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Publication numberUS7203207 B2
Publication typeGrant
Application numberUS 10/799,828
Publication dateApr 10, 2007
Filing dateMar 12, 2004
Priority dateMay 30, 2003
Fee statusPaid
Also published asCA2527142A1, CA2527142C, US8306071, US20040240480, US20080008153, WO2004110075A2, WO2004110075A3, WO2004110075B1
Publication number10799828, 799828, US 7203207 B2, US 7203207B2, US-B2-7203207, US7203207 B2, US7203207B2
InventorsBradley M. Hiben, Robert A. Biggs, David L. Muri, Donald G. Newberg, Darrell J. Stogner, Alan L. Wilson, David G. Wiatrowski
Original AssigneeMotorola, Inc.
Export CitationBiBTeX, EndNote, RefMan
External Links: USPTO, USPTO Assignment, Espacenet
Method for selecting an operating mode based on a detected synchronization pattern
US 7203207 B2
Abstract
A received synchronization pattern is compared against first and second known synchronization patterns. If the received pattern is of the first known pattern, the payload is processed as voice; and if the received pattern is of the second known pattern, the payload is processed as non-voice. In an alternative, the received pattern is compared against first and second known synchronization patterns. If the received pattern is of the first known pattern, a first operating mode is selected, and if the received pattern is of the second known pattern, a second operating mode is selected.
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Claims(12)
1. In a wireless communication system, a method comprising the steps of:
receiving a burst comprising payload and a synchronization field, wherein the synchronization field comprises a synchronization pattern;
comparing the received synchronization pattern against a first known synchronization pattern and a second known synchronization pattern;
if the received synchronization pattern is of the first known synchronization pattern, processing the payload as voice; and
if the received synchronization pattern is of the second known synchronization pattern, processing the payload as non-voice.
2. The method of claim 1 wherein the first known synchronization pattern and the second known synchronization pattern are complements of each other.
3. The method of claim 1 wherein the wireless communication system is a TDMA system.
4. In a wireless communication system, a method comprising the steps of:
receiving a synchronization field, wherein the synchronization field comprises a synchronization pattern;
comparing the received synchronization pattern against a first known synchronization pattern and a second known synchronization pattern;
if the received synchronization pattern is of the first known synchronization pattern, selecting a first operating mode; and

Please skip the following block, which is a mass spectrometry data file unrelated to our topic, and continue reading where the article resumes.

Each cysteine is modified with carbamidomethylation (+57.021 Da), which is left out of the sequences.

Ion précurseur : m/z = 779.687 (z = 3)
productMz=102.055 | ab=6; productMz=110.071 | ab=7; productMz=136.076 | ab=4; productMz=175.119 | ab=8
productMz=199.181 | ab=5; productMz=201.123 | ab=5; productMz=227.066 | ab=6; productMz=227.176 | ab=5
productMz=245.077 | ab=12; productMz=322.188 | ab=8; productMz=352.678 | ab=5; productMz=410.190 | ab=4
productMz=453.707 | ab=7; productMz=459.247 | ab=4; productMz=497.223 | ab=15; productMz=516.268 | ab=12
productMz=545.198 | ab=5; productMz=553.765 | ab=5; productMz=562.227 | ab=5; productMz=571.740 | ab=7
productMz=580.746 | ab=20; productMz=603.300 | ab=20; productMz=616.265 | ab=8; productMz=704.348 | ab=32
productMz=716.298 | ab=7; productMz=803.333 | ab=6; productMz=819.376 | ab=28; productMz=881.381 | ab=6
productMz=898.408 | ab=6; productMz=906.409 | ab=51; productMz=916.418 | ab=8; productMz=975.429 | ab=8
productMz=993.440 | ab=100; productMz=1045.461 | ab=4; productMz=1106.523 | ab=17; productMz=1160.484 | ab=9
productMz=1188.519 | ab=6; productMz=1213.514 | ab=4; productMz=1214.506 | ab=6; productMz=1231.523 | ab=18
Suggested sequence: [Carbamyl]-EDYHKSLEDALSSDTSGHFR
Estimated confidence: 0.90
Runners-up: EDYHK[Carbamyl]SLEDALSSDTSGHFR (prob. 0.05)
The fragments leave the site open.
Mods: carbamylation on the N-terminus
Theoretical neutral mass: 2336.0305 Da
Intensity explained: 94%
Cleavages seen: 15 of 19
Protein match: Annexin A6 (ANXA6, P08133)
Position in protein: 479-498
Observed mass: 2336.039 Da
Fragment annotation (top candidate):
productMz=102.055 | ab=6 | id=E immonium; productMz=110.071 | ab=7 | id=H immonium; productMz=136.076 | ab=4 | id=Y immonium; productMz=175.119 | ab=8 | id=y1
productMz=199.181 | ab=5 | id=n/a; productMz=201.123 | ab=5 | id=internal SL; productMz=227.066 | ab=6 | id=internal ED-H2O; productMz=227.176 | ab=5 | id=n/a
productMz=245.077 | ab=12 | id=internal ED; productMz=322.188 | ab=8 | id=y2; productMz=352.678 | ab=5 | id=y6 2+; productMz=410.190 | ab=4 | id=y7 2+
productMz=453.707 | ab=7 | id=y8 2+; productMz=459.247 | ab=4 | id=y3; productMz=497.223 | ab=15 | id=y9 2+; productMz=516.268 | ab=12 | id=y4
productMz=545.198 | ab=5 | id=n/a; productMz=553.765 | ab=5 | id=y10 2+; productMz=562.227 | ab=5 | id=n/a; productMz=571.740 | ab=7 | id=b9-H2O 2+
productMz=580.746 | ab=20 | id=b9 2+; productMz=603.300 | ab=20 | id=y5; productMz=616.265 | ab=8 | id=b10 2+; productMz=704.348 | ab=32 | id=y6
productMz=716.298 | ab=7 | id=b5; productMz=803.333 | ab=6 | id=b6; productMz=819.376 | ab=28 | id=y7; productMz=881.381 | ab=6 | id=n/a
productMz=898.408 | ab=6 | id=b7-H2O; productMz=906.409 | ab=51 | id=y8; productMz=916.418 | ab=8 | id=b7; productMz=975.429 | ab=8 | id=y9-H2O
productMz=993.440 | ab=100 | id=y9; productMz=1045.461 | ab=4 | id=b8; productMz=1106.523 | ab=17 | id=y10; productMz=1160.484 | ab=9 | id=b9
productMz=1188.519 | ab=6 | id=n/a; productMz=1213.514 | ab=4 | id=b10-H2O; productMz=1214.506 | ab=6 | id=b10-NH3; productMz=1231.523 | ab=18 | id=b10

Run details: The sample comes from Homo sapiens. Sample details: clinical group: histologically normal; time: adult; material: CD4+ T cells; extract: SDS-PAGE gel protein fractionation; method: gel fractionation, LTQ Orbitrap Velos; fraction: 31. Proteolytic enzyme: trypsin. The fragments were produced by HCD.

if the received synchronization pattern is of the second known synchronization pattern, selecting a second operating modes
wherein the first operating mode is processing a full-length burst, and the second operating mode is processing a shortened-length burst.
5. The method of claim 4 wherein the first and second known synchronization patterns have a common length.
6. The method of claim 4 wherein the shortened-length burst carries reverse channel signaling.
7. The method of claim 4 wherein the first operating mode further comprises responding with an outbound burst and the second operating mode further comprises responding with an inbound burst.
8. The method of claim 4 wherein the wireless communication system is a TDMA system.
9. In a wireless communication system, a method comprising the steps of:
receiving a burst comprising payload and a synchronization field, wherein the synchronization field comprises a synchronization pattern;
comparing the received synchronization pattern against a first known synchronization pattern and a second known synchronization pattern;
if the received synchronization pattern is of the first known synchronization pattern, identifying the burst as being transmitted inbound; and
if the received synchronization pattern is of the second known synchronization pattern, identifying the burst as being transmitted outbound.
10. The method of claim 9 wherein responding to the identified inbound burst with an outbound burst and responding to the identified outbound burst with an inbound burst.
11. The method of claim 9 wherein the first known synchronization pattern and the second known synchronization pattern are uncorrelated.
12. The method of claim 9 wherein the wireless communication system is a TDMA system.
Description
REFERENCE TO RELATED APPLICATIONS

The present application is related to the following U.S. application commonly owned together with this application by Motorola, Inc.: Ser. No. 10/799,913, filed May 30, 2003, titled “Method for Selectively Allocating a Limited Number of Bits to Support Multiple signaling Types on a Low Bit Rate Channel” by Newberg et al.

FIELD OF THE INVENTION

The present invention relates generally to method for selecting an operating mode based on a detected synchronization pattern, particularly in the receiver.

BACKGROUND OF THE INVENTION